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Right Man To Fix OFC?

The latest bout of activity at the Oceania Football Confederation has confounded regional followers of this popular sport. When U.S prosecutors launched a series of corruption cases against officials and
16 Apr 2018 10:16
Right Man To Fix OFC?
Fiji Football Association president Rajesh Patel has indicated that he is ready to clean-up OFC,.

The latest bout of activity at the Oceania Football Confederation has confounded regional followers of this popular sport.

When U.S prosecutors launched a series of corruption cases against officials and associates of FIFA in 2015, tremors were felt across the world.

Yet the smallest of world football governing body’s six confederations – the OFC – appeared far removed from a scandal that brought an end to former FIFA president Sepp Blatter’s 17-year reign.

Questions are now being raised after a FIFA audit, conducted through international accounting firm Price Water house Coopers, found potential for ‘fraud and bribery’ in a New Zealand construction project.

FIFA said they were unhappy with how OFC was being managed under former president David Chung, stopping short of accusing him of wrongdoing.

Former OFC president David Chung who resigned amidst audit concerns.

Former OFC president David Chung who resigned amidst audit concerns.

Two days before OFC executives were to meet to discuss FIFA’s findings on Sunday (April 8), Chung abruptly vacated his position.

According to FIFA’s annual report, OFC received US$16.8 million (FJ$34.10m) in funding in 2017. With no audited financial report published on OFC’s website since 2015, it is unclear how that money was used.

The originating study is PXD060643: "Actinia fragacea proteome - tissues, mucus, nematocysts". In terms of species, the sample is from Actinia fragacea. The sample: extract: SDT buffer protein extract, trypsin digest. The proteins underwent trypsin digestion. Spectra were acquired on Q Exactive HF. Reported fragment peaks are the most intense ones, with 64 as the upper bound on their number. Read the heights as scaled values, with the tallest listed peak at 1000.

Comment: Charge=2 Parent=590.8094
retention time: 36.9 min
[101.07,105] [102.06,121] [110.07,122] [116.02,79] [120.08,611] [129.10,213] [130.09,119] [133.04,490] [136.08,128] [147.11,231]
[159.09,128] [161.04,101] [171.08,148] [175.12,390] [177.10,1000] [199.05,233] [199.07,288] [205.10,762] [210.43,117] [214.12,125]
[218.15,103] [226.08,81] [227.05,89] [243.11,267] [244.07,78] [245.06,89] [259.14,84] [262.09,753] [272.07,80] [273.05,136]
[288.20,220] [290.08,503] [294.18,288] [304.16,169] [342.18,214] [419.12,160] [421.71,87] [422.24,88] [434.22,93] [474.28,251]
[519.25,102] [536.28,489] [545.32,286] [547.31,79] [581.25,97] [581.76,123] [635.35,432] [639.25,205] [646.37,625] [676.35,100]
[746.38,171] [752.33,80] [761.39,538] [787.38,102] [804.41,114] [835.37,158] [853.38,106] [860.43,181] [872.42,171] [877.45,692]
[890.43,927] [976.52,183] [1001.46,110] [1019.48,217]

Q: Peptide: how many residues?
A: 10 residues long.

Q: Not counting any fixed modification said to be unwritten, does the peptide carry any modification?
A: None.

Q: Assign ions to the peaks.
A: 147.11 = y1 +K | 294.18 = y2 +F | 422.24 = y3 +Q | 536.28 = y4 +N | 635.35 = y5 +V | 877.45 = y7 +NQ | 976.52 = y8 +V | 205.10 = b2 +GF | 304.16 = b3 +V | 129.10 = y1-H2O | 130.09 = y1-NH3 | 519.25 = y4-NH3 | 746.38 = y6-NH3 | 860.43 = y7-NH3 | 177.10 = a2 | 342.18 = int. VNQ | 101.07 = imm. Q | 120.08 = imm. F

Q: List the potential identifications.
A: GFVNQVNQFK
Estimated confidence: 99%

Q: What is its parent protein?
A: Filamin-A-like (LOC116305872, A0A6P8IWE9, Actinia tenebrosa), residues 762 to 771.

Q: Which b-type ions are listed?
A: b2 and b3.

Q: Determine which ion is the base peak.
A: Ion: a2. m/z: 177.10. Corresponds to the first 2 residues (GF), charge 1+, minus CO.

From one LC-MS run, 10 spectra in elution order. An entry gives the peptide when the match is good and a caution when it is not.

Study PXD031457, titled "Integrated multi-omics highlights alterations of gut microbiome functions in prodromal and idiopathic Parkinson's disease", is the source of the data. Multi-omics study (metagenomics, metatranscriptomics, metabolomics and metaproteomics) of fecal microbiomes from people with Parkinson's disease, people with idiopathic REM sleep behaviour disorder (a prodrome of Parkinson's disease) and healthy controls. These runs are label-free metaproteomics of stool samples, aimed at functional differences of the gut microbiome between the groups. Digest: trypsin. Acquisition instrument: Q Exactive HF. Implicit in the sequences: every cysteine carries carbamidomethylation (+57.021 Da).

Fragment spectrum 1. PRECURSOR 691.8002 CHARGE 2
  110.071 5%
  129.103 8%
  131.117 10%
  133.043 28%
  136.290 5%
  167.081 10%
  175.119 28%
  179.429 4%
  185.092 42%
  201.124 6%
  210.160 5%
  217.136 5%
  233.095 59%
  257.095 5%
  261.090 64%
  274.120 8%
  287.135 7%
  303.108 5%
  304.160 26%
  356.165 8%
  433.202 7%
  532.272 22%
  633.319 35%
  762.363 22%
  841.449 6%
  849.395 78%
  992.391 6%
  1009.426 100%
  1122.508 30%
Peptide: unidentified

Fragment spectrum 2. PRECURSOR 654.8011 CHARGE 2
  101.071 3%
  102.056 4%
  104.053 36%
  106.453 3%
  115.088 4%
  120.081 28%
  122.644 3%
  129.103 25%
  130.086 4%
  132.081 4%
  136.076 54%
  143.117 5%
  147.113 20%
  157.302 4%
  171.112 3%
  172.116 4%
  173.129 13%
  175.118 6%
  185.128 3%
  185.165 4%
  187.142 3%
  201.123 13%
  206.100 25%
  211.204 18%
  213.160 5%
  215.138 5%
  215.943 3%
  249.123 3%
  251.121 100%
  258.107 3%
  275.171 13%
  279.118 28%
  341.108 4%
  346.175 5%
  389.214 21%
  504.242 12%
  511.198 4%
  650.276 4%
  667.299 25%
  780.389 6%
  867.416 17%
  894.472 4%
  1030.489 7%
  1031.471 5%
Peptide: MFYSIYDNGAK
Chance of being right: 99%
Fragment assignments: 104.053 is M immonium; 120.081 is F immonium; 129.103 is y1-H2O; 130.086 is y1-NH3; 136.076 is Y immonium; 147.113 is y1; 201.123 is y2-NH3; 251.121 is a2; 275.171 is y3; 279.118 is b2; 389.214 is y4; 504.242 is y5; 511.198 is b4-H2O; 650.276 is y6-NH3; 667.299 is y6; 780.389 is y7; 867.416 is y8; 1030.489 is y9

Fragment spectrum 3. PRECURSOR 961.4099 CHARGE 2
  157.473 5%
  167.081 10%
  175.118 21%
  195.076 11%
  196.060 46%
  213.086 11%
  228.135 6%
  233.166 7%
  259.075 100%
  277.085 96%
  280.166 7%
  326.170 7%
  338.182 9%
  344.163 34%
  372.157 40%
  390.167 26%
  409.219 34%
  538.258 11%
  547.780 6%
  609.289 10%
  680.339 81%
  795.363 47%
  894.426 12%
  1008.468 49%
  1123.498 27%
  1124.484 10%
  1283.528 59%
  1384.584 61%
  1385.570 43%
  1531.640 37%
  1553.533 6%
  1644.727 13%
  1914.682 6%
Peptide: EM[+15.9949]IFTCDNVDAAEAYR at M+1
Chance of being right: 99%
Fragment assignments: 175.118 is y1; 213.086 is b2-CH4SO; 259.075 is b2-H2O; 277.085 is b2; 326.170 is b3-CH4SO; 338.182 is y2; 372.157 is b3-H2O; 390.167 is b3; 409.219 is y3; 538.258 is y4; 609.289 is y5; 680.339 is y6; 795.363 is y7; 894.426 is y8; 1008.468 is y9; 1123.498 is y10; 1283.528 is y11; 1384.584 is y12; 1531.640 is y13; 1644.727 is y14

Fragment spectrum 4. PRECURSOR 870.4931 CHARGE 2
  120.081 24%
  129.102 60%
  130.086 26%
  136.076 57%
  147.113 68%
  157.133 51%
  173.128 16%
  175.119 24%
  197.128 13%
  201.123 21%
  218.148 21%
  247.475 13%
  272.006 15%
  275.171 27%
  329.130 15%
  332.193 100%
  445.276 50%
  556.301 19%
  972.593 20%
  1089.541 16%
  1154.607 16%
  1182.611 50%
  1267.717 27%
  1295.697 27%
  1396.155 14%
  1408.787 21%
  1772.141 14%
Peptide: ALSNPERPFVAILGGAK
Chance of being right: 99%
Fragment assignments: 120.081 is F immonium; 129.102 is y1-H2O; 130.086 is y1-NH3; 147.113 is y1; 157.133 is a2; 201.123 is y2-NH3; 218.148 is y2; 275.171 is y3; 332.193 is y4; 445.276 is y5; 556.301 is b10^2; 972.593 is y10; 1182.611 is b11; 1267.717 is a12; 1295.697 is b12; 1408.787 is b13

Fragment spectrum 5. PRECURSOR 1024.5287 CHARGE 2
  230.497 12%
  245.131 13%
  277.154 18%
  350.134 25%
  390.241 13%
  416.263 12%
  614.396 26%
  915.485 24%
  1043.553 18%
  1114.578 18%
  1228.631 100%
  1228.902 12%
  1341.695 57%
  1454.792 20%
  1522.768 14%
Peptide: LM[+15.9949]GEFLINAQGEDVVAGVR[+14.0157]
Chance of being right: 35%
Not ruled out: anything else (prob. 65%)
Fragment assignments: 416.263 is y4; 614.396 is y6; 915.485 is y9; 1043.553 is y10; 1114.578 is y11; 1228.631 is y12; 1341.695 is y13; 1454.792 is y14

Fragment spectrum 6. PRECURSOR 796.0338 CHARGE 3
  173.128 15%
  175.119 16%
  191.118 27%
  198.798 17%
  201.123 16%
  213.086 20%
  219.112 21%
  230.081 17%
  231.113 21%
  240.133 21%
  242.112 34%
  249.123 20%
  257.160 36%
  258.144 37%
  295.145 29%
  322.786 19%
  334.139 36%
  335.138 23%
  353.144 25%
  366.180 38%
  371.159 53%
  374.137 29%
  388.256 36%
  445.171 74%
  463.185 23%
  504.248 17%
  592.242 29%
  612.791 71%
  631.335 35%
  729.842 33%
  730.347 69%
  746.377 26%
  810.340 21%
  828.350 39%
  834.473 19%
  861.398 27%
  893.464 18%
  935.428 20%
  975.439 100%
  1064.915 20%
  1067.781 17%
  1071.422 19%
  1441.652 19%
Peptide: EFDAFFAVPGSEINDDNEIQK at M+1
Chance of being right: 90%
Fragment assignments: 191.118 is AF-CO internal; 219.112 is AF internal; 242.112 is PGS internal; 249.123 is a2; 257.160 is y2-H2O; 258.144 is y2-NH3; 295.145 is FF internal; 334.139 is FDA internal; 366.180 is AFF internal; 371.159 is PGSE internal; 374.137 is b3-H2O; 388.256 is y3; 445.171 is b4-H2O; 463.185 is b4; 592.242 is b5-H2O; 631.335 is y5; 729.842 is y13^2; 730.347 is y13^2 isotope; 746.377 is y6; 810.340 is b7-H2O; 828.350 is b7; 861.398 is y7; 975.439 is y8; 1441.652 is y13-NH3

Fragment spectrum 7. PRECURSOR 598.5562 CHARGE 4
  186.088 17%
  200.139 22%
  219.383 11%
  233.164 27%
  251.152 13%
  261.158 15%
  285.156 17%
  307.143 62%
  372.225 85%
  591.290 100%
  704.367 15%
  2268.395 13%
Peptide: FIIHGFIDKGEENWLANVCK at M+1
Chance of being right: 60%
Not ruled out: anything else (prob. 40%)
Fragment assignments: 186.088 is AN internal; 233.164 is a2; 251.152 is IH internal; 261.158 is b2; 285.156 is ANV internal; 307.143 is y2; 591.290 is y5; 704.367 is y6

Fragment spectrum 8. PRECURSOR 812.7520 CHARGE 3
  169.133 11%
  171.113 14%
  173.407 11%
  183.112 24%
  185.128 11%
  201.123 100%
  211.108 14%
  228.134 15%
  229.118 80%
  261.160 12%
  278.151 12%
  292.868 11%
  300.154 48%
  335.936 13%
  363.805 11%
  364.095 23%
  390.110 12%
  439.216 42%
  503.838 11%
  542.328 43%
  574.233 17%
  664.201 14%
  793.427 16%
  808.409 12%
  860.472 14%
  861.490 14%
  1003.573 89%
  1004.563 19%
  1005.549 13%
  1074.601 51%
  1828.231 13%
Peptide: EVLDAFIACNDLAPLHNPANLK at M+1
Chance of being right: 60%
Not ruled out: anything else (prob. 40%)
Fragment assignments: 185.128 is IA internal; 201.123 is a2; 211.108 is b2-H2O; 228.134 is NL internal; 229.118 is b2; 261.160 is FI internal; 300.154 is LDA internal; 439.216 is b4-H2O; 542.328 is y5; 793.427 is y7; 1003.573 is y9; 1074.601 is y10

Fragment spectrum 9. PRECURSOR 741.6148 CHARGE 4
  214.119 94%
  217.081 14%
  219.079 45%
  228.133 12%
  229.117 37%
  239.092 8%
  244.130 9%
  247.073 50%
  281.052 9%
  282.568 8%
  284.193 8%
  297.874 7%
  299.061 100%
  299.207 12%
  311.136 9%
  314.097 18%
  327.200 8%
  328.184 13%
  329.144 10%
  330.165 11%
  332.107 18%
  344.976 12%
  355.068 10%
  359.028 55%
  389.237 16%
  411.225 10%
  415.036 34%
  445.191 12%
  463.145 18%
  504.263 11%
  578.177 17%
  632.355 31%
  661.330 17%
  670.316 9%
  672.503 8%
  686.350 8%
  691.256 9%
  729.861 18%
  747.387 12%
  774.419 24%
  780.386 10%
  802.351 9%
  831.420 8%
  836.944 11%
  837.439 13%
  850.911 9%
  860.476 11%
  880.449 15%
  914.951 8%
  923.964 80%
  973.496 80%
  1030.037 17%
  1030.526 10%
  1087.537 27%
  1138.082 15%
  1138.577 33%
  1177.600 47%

While it is rare, OFC is no stranger to financial misconduct allegations. Allegations of bribery against a top OFC official first surfaced in 2015.

Investigative journalist Andrew Jennings in his book, The Dirty Game: Uncovering the Scandal at FIFA, accused former president, late Charlie Dempsey of taking money to abstain from voting in a crucial vote on the host of the 2006 World Cup..

Several New Zealand football greats came to Dempsey’s defence, insisting that the allegations were ‘unfounded.’

He was also fiercely defended by OFC’s former General Secretary Tai Nicholas, who challenged Jennings to prove the allegations.

Nicholas himself also resigned in December, citing ‘personal reasons,’ months before he was put in the spotlight by FIFA’s audit findings.

According to the New York Times, FIFA’s audit found Mr Chung and Mr Nicholas had hired a company “with no experience” for the construction of OFC’s Home of Football without issuing a tender.

Fiji Football Association’s president Rajesh Patel cut a frustrated figure recently in a phone interview.  Mr Patel said the problem at OFC was that “decisions were only taken by the two of them (Chung and Nicholas).”

Mr Patel has expressed his desire to fill the vacant role of president and the scale of the task awaiting him cannot be understated.

Administratively, he has endorsed ambitious plans announced following Chung’s resignation to reform- including policy changes and transparency.

His admission that OFC lacked transparency is perhaps epitomised with the non-publication of the annual reports.

Another challenge facing him is fan engagement.

The OFC Champions League is the only notable tournament happening on a yearly basis that pits top-level Oceanic teams against each other for a major trophy.

This means followers of the sport here spend the bulk of their time watching domestic football, leaving OFC to conduct their affairs unquestioned.

Can – if elected – Patel bring an unprecedented era of change at OFC and overhaul the body completely – that includes publishing annual reports on time? Can he put to an end years of reclusive decision-making that no-one knows about until it is announced?

Whatever his potential election entail and Patel’s ability to bring change one thing is certain: It is time for a review at OFC.

. Edited by  Leone Cabenatabua

 

Feedback: sheldon.chanel@fijisun.com.fj

 

 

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